Overview

Brief Summary

Biology

Very little is known about these elusive monkeys. Groups of between 2 and 12 individuals have been observed, and these are normally made up of one or two mature males with a number of females and their offspring. Active during the day, these monkeys are particularly arboreal, only rarely alighting on the ground. After a gestation period of around 6 months, females will give birth to a single young; male offspring tend to disperse from their natal group (4). Groups of golden langurs are more active in the morning and evening, resting during the heat of midday. These monkeys feed predominantly on leaves but will also eat fruit and seeds (4). The mating season is in January and February, and a single offspring is born in July or August (8).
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Description

The golden langur is a particularly attractive leaf-eating monkey found in northeastern India and Bhutan. As its name suggests, the coat is a beautiful golden to creamy white, gaining a more reddish tinge in winter. Infants are orange-brown to grey when newborn (4).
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Distribution

Range Description

This species occurs only in Bhutan and north-eastern India (Assam). It is confined to a forest belt in western Assam between the Manas River in the east, Sankosh in the west and Brahmaputra in the south along the Indo-Bhutan border (Medhi et al. 2004). Its distribution in Bhutan is limited to the foothills of the Black Mountains (Srivastava et al. 2001). The total known range of this species in both India and Bhutan is less than 30,000 km2, and much of it is not suitable habitat (Srivastava et al. 2001). The population in India is highly fragmented, with the southern population completely separated from the northern population due to the effects of human activities.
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Historic Range:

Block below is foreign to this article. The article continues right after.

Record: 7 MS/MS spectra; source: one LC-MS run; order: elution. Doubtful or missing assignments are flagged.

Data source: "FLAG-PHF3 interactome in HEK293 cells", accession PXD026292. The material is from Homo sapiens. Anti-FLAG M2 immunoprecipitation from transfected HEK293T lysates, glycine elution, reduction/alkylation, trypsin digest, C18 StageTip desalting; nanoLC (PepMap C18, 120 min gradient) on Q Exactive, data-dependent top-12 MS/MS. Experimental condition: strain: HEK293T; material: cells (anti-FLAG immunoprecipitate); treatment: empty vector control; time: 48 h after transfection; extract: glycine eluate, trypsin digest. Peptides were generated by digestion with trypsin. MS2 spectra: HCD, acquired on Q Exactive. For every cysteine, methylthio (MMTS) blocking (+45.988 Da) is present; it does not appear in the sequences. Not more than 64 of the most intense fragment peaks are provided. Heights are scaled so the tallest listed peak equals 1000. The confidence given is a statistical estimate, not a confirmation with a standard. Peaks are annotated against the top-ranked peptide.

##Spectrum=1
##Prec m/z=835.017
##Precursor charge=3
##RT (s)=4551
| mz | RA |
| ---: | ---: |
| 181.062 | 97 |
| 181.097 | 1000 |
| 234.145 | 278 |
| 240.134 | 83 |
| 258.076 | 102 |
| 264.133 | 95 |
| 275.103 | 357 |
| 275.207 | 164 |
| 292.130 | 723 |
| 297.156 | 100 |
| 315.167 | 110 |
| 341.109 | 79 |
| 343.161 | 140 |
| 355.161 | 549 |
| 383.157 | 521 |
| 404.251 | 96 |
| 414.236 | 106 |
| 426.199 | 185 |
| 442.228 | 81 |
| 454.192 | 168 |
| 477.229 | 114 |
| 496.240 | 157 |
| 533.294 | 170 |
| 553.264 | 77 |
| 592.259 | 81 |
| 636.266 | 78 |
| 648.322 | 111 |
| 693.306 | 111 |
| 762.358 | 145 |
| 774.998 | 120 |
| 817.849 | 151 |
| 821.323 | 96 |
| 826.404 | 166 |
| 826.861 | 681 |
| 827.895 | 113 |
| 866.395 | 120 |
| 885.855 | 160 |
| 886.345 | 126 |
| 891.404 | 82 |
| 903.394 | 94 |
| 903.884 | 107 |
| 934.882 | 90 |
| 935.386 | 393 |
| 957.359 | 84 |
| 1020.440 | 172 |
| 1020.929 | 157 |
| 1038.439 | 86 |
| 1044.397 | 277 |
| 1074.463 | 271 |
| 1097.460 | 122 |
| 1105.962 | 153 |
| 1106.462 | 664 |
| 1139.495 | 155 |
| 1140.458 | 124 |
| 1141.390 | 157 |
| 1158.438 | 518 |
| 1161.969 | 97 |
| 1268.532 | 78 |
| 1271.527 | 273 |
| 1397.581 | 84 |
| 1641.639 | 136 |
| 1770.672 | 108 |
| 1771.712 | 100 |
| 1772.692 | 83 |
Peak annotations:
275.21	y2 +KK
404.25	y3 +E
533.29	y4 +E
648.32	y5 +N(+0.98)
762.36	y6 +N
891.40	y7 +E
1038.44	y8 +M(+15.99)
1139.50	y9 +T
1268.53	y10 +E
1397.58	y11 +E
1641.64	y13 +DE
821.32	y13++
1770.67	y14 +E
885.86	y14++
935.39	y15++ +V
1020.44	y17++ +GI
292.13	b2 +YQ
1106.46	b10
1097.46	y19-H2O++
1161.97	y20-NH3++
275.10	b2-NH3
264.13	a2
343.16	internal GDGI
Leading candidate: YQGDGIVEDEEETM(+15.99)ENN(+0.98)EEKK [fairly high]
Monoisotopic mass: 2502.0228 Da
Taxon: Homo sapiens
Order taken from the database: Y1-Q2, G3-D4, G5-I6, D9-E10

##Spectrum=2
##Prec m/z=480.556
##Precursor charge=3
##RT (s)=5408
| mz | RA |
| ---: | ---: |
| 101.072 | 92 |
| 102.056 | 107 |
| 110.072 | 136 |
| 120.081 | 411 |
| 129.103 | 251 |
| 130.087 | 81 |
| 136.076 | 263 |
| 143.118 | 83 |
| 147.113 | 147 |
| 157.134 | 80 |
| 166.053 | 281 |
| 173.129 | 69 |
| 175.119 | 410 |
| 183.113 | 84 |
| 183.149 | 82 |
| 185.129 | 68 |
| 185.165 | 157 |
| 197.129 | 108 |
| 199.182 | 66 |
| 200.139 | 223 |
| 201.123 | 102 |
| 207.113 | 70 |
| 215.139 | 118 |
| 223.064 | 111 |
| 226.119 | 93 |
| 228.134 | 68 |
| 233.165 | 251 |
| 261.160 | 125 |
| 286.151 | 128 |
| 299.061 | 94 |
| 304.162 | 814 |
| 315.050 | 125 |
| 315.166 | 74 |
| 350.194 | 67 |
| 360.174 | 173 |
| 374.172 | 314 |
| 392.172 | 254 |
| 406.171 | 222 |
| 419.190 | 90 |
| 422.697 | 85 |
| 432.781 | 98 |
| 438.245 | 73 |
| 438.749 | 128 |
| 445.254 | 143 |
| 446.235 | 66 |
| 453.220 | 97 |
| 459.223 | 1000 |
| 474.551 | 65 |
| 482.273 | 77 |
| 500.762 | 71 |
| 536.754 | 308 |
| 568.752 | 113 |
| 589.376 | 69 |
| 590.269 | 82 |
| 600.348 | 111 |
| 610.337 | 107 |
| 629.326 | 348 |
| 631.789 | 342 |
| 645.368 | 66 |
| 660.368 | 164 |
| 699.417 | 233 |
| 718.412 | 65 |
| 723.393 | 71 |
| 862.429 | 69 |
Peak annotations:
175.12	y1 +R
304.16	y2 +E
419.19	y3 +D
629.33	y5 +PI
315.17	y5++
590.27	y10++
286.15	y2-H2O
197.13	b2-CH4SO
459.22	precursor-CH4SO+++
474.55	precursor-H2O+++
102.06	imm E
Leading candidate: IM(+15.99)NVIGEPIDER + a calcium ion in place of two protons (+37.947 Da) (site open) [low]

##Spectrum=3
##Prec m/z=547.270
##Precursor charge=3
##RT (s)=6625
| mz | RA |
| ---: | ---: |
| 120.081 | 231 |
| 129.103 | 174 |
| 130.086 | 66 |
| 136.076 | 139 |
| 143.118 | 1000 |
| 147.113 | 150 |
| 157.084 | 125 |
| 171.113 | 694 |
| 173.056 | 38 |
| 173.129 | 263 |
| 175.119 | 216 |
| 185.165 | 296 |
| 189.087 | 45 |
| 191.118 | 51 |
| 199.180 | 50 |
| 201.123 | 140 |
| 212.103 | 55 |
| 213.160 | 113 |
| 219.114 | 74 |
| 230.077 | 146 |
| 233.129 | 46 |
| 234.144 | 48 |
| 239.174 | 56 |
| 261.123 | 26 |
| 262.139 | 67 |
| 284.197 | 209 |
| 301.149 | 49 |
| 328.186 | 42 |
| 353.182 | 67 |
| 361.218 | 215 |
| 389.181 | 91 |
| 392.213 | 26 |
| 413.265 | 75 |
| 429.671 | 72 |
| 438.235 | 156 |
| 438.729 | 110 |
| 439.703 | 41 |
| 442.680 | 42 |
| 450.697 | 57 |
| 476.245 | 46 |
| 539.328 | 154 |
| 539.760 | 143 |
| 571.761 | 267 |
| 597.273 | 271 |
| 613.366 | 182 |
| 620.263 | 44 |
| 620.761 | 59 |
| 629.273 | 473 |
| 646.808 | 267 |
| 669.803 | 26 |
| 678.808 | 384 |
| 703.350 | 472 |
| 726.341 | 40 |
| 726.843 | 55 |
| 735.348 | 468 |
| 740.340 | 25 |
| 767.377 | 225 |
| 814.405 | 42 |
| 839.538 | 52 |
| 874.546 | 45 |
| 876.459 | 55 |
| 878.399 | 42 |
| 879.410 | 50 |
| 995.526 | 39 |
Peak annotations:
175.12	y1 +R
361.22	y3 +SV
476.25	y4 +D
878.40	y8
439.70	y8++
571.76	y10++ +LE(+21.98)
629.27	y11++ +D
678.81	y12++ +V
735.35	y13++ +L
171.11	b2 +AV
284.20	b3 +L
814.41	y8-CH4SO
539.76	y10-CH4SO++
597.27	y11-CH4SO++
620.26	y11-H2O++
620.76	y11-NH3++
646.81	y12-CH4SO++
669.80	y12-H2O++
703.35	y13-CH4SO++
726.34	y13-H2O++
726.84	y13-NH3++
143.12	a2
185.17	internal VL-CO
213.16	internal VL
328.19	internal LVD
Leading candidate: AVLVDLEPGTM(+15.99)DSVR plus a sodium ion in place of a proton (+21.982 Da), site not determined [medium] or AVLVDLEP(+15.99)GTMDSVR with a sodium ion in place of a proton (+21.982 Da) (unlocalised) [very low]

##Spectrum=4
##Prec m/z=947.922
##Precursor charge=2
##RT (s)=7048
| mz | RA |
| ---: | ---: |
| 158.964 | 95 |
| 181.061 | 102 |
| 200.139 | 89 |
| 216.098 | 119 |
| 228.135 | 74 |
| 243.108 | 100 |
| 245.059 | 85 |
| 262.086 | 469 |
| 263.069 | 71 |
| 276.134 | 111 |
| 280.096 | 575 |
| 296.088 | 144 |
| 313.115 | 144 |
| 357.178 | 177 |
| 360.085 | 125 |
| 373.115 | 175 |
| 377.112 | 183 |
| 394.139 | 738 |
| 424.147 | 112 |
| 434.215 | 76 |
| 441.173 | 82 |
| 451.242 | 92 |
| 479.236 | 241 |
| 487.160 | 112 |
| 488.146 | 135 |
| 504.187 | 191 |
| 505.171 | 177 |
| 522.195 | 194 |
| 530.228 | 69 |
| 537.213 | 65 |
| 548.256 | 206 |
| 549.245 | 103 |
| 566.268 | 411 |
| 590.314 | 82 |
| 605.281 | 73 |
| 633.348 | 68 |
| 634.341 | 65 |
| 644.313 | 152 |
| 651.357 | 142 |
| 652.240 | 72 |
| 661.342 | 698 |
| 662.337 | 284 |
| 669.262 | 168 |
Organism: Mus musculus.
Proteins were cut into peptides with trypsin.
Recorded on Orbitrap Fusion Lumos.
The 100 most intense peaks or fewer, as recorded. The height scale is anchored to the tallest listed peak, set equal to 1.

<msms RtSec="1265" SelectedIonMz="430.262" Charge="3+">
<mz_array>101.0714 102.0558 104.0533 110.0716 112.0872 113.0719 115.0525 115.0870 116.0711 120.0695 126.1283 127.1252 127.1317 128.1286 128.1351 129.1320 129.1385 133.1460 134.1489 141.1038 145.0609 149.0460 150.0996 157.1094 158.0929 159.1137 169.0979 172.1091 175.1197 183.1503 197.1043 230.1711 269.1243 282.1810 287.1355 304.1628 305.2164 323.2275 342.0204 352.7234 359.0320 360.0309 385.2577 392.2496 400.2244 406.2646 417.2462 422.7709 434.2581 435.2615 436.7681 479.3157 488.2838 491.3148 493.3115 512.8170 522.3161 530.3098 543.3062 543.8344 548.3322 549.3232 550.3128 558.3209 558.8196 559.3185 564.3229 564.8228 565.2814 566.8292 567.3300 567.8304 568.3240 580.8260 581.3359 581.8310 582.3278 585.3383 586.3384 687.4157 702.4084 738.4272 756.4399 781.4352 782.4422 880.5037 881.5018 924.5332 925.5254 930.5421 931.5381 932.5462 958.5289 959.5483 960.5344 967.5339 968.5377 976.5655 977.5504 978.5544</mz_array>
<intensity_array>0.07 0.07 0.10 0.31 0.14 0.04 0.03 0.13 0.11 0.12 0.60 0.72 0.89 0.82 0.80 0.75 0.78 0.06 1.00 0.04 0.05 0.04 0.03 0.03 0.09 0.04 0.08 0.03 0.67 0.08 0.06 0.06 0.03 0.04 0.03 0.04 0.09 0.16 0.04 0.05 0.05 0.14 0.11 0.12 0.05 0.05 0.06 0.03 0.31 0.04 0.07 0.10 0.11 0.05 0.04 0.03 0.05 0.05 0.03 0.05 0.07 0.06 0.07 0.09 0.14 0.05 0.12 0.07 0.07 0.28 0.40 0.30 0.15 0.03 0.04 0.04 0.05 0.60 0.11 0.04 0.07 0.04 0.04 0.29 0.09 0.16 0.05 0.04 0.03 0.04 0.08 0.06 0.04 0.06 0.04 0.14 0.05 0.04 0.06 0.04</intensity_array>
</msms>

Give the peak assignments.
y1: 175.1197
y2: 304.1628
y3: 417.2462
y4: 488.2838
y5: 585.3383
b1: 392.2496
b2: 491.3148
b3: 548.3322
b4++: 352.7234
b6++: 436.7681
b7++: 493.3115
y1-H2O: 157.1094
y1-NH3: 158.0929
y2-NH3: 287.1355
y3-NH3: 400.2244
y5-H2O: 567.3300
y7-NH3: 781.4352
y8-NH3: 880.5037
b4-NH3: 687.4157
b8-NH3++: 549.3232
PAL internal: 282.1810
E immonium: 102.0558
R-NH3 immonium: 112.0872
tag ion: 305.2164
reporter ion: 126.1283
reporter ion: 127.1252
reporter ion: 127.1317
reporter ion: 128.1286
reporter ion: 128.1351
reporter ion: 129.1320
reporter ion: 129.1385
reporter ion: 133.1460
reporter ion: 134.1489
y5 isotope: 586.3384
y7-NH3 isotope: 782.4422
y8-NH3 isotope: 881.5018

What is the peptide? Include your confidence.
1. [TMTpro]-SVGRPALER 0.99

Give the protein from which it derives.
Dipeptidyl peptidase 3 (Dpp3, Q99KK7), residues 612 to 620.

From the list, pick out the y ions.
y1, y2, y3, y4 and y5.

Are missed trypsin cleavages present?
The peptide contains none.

India (Assam), Bhutan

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Geographic Range

The geographic range of golden langurs is limited to Assam, India and neighboring Bhutan where they live year-round. The area they inhabit is restricted to the region surrounded by four geographical landmarks: the foothills of Bhutan (north), Manas river (east), Sankosh river (west), and Brahmaputra river (south).

Biogeographic Regions: oriental (Native )

  • Srivastava, A., J. Biswas, P. Bujarbarua. 2001. Status and distribution of golden langurs (Trachypithecus geei) in Assam, India. American Journal of Primatology, 55(1). September: 15-23.
  • Gupta, A., D. Chivers. 2000. Feeding ecology and conservation of the golden langur. Journal of the Bombay Natural History Society, 97(3). December: 349-362.
  • Aranyak. 2002. "Non-Human Primates in Northeast India" (On-line). Aaranyak. Accessed October 13, 2004 at http://www.aaranyak.org/Primates.htm.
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Range

This monkey was only 'discovered' as recently as 1956, it is found in Bhutan and in the state of Assam in northeast India (1). A new subspecies (T. g. bhutanensis) was officially described in 2003 from northern Bhutan, leaving the rest of the population classified as T. g. geei (7).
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Physical Description

Morphology

Physical Description

Golden langurs can be most easily recognized by the color of their fur, after which they are named. Their hair ranges from dark golden to creamy buff and their faces are black and hairless except for a long pale beard. The color of their fur differs across their bodies with a slightly darker red on the top and sides and a lighter color underneath. It has been noted that their fur changes colors according to the seasons. In the winter it is dark golden chestnut and in the summer it is more cream colored. The color of the young also differs from adults in that they are almost pure white. Color varies geographically. Golden langurs in the south tend to be more uniform in color and smaller than those in the northern regions.